Village of Fultonville historian youngest in state
Teen tackles cemetery restoration
FULTONVILLE Mixing his love of history with his love of engineering and construction, the youngest municipal historian in the state has begun fixing up the old Fultonville Cemetery.
Ryan Weitz, a junior at Fonda-Fultonville High School, was appointed Fultonville historian four days before his 16th birthday.
Village Mayor Robert Headwell Jr., who teaches technology at the high school, realized Weitz’s love of history while Weitz was one of his students.
“The village historian position was vacant and he saw how much I was interested in history and how I had been researching my family on my own and he asked me if I wanted the job,” Weitz said.
Weitz was appointed Dec. 1.
Headwell said appointing Weitz as village historian was part of his efforts to include more young people in government.
“Younger individuals have good ideas, good comments, and they are our future leaders,” Headwell said. Headwell said Weitz has done everything that has been asked of him and is working to make his vision for the cemetery a reality.
“He’s a go-getter, a real likable kid and he’s adding a lot to the village,” Headwell said.
Weitz said his love of history began as a small child. His family tells him that he used to cry over an old neglected barn in the town of Glen near his home.
The volunteer position doesn’t require a whole lot of Weitz’s time, but the ambitious 16-year-old has decided to undertake some long-term projects.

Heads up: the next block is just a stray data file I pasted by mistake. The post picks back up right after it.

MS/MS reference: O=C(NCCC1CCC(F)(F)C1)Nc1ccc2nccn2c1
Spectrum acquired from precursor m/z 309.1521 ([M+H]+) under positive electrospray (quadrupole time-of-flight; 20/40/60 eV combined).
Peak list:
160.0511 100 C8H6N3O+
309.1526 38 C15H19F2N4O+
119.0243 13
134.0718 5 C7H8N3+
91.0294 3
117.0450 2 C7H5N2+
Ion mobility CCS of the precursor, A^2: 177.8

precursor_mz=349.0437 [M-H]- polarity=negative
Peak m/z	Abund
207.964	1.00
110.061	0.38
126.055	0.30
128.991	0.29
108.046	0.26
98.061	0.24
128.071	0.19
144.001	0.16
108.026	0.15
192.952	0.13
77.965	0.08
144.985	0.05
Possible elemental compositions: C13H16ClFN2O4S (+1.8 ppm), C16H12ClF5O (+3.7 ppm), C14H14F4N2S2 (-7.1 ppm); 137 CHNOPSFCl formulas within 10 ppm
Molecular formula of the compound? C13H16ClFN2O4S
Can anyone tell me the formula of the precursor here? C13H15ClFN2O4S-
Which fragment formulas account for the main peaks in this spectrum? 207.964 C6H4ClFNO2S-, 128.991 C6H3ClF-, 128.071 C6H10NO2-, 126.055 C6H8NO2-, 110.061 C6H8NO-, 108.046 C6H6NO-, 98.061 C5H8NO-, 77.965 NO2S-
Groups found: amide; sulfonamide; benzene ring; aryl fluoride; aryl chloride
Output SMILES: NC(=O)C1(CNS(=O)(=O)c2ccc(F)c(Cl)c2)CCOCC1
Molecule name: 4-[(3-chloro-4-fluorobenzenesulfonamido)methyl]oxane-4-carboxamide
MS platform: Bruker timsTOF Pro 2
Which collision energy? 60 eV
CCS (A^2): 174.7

Weitz has already set up an e-mail account and has received requests for family histories from all over the country. He is doing his own research on prominent Fultonville families such as the Starins. John Henry Starin was a U.S. congressman from Fultonville who went on to build the first theme park on Glen Island in Westchester County in the late 1800s.
But Weitz’s biggest project is cleaning, repairing and resetting old gravestones in the Fultonville Cemetery at the end of Upper Mohawk Street.
“I can do most of the physical labor myself,” Weitz said. “This is a completely volunteer job, so it helps with [getting into] colleges, who like volunteer efforts.”
Weitz said he hasn’t had any problem recruiting more volunteers for the real heavy lifting, either.
“When I need extra hands I get help from my classmates, who all need community service hours too,” he said.
Weitz, who lives about 500 feet from the cemetery, said he spent a lot of time walking through it as a child.
“It’s been around since the 1830s and has fallen into very bad disrepair — stones are falling all over the place and they are covered with moss,” he said. “It’s always been an interest of mine.”
Weitz estimates that between 600 and 800 people are buried in the cemetery. About 200 stones need to be reset, 300 are leaning and the rest are in pretty good shape.
Weitz’s dream is to attend MIT to study engineering. He hopes to continue mixing his love for engineering and construction with history.
“Engineering and construction could be used for historical purposes like restoring old homes, old buildings or old storefronts,” Weitz said.
When school starts in the fall, Weitz said he intends to continue with his projects while participating in the Fonda-Fultonville cross-country and track teams. He wants to continue with his research and look for possible grant opportunities to get gravestones for veterans.
“There is a lot I’d like to do in the next two years,” Weitz said. “If the days were a little longer, I could probably get it all done.”
Weitz can be reached at email@example.com.